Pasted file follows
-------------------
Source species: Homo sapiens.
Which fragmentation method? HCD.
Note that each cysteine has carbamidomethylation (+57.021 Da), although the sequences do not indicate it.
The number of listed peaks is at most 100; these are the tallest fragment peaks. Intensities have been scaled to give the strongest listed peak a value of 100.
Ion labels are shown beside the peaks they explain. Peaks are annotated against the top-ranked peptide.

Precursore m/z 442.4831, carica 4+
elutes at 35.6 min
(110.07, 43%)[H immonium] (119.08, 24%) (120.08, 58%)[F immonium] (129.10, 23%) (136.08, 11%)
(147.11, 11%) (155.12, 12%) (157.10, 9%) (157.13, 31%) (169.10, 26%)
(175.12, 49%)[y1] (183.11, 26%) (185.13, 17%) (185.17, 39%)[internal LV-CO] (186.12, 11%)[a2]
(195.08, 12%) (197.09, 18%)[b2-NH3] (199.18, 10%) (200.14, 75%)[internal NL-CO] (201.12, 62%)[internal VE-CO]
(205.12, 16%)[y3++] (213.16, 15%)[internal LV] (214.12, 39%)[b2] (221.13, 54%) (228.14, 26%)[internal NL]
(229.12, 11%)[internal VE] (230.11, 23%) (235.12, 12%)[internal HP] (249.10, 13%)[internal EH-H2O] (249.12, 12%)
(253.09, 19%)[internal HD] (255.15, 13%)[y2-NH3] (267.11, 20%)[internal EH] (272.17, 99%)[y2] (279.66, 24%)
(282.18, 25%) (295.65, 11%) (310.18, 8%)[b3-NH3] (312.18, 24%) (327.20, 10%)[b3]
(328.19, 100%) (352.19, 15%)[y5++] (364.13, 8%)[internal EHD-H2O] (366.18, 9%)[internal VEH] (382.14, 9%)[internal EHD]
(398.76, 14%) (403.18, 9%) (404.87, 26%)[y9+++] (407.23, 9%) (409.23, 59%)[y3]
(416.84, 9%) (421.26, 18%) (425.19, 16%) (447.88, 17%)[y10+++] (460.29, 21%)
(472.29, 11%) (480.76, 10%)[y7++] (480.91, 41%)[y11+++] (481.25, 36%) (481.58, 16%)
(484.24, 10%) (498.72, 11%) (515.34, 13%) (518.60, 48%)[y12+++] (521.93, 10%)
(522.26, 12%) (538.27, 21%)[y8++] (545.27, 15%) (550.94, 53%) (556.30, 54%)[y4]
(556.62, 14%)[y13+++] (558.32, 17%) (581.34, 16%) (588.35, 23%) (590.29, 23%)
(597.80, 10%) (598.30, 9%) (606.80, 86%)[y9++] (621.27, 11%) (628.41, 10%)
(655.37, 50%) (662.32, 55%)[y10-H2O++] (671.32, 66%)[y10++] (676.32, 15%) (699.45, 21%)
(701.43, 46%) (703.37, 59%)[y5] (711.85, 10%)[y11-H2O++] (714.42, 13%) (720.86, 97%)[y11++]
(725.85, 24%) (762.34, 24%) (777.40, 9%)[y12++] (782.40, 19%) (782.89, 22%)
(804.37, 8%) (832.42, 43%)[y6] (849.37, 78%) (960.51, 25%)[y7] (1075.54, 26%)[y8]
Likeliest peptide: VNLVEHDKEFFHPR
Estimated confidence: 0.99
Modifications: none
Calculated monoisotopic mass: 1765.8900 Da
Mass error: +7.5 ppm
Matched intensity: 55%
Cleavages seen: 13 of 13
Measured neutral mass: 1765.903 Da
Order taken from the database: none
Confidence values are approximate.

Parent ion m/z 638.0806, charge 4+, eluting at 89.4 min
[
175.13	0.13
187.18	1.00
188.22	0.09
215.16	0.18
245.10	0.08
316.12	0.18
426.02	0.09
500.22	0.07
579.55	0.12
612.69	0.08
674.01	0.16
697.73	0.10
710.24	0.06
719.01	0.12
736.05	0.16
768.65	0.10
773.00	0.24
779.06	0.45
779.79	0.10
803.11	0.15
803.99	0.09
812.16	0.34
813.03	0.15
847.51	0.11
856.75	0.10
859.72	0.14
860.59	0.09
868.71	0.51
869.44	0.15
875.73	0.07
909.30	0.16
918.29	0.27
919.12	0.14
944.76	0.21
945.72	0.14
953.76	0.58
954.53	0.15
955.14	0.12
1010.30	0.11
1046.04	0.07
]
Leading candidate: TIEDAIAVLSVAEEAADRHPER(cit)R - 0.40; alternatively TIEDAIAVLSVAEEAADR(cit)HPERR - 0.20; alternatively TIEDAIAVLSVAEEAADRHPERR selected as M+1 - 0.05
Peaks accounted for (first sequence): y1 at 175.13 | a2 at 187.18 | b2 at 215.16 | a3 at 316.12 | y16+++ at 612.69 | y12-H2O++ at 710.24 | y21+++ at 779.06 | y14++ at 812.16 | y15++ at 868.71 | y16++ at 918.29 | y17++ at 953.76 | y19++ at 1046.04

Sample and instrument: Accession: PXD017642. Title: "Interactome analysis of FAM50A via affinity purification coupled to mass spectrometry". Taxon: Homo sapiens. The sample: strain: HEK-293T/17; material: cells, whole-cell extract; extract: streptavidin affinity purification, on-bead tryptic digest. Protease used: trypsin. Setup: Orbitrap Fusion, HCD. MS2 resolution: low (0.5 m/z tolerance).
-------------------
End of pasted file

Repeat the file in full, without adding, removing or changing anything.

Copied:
Source species: Homo sapiens.
Which fragmentation method? HCD.
Note that each cysteine has carbamidomethylation (+57.021 Da), although the sequences do not indicate it.
The number of listed peaks is at most 100; these are the tallest fragment peaks. Intensities have been scaled to give the strongest listed peak a value of 100.
Ion labels are shown beside the peaks they explain. Peaks are annotated against the top-ranked peptide.

Precursore m/z 442.4831, carica 4+
elutes at 35.6 min
(110.07, 43%)[H immonium] (119.08, 24%) (120.08, 58%)[F immonium] (129.10, 23%) (136.08, 11%)
(147.11, 11%) (155.12, 12%) (157.10, 9%) (157.13, 31%) (169.10, 26%)
(175.12, 49%)[y1] (183.11, 26%) (185.13, 17%) (185.17, 39%)[internal LV-CO] (186.12, 11%)[a2]
(195.08, 12%) (197.09, 18%)[b2-NH3] (199.18, 10%) (200.14, 75%)[internal NL-CO] (201.12, 62%)[internal VE-CO]
(205.12, 16%)[y3++] (213.16, 15%)[internal LV] (214.12, 39%)[b2] (221.13, 54%) (228.14, 26%)[internal NL]
(229.12, 11%)[internal VE] (230.11, 23%) (235.12, 12%)[internal HP] (249.10, 13%)[internal EH-H2O] (249.12, 12%)
(253.09, 19%)[internal HD] (255.15, 13%)[y2-NH3] (267.11, 20%)[internal EH] (272.17, 99%)[y2] (279.66, 24%)
(282.18, 25%) (295.65, 11%) (310.18, 8%)[b3-NH3] (312.18, 24%) (327.20, 10%)[b3]
(328.19, 100%) (352.19, 15%)[y5++] (364.13, 8%)[internal EHD-H2O] (366.18, 9%)[internal VEH] (382.14, 9%)[internal EHD]
(398.76, 14%) (403.18, 9%) (404.87, 26%)[y9+++] (407.23, 9%) (409.23, 59%)[y3]
(416.84, 9%) (421.26, 18%) (425.19, 16%) (447.88, 17%)[y10+++] (460.29, 21%)
(472.29, 11%) (480.76, 10%)[y7++] (480.91, 41%)[y11+++] (481.25, 36%) (481.58, 16%)
(484.24, 10%) (498.72, 11%) (515.34, 13%) (518.60, 48%)[y12+++] (521.93, 10%)
(522.26, 12%) (538.27, 21%)[y8++] (545.27, 15%) (550.94, 53%) (556.30, 54%)[y4]
(556.62, 14%)[y13+++] (558.32, 17%) (581.34, 16%) (588.35, 23%) (590.29, 23%)
(597.80, 10%) (598.30, 9%) (606.80, 86%)[y9++] (621.27, 11%) (628.41, 10%)
(655.37, 50%) (662.32, 55%)[y10-H2O++] (671.32, 66%)[y10++] (676.32, 15%) (699.45, 21%)
(701.43, 46%) (703.37, 59%)[y5] (711.85, 10%)[y11-H2O++] (714.42, 13%) (720.86, 97%)[y11++]
(725.85, 24%) (762.34, 24%) (777.40, 9%)[y12++] (782.40, 19%) (782.89, 22%)
(804.37, 8%) (832.42, 43%)[y6] (849.37, 78%) (960.51, 25%)[y7] (1075.54, 26%)[y8]
Likeliest peptide: VNLVEHDKEFFHPR
Estimated confidence: 0.99
Modifications: none
Calculated monoisotopic mass: 1765.8900 Da
Mass error: +7.5 ppm
Matched intensity: 55%
Cleavages seen: 13 of 13
Measured neutral mass: 1765.903 Da
Order taken from the database: none
Confidence values are approximate.

Parent ion m/z 638.0806, charge 4+, eluting at 89.4 min
[
175.13	0.13
187.18	1.00
188.22	0.09
215.16	0.18
245.10	0.08
316.12	0.18
426.02	0.09
500.22	0.07
579.55	0.12
612.69	0.08
674.01	0.16
697.73	0.10
710.24	0.06
719.01	0.12
736.05	0.16
768.65	0.10
773.00	0.24
779.06	0.45
779.79	0.10
803.11	0.15
803.99	0.09
812.16	0.34
813.03	0.15
847.51	0.11
856.75	0.10
859.72	0.14
860.59	0.09
868.71	0.51
869.44	0.15
875.73	0.07
909.30	0.16
918.29	0.27
919.12	0.14
944.76	0.21
945.72	0.14
953.76	0.58
954.53	0.15
955.14	0.12
1010.30	0.11
1046.04	0.07
]
Leading candidate: TIEDAIAVLSVAEEAADRHPER(cit)R - 0.40; alternatively TIEDAIAVLSVAEEAADR(cit)HPERR - 0.20; alternatively TIEDAIAVLSVAEEAADRHPERR selected as M+1 - 0.05
Peaks accounted for (first sequence): y1 at 175.13 | a2 at 187.18 | b2 at 215.16 | a3 at 316.12 | y16+++ at 612.69 | y12-H2O++ at 710.24 | y21+++ at 779.06 | y14++ at 812.16 | y15++ at 868.71 | y16++ at 918.29 | y17++ at 953.76 | y19++ at 1046.04

Sample and instrument: Accession: PXD017642. Title: "Interactome analysis of FAM50A via affinity purification coupled to mass spectrometry". Taxon: Homo sapiens. The sample: strain: HEK-293T/17; material: cells, whole-cell extract; extract: streptavidin affinity purification, on-bead tryptic digest. Protease used: trypsin. Setup: Orbitrap Fusion, HCD. MS2 resolution: low (0.5 m/z tolerance).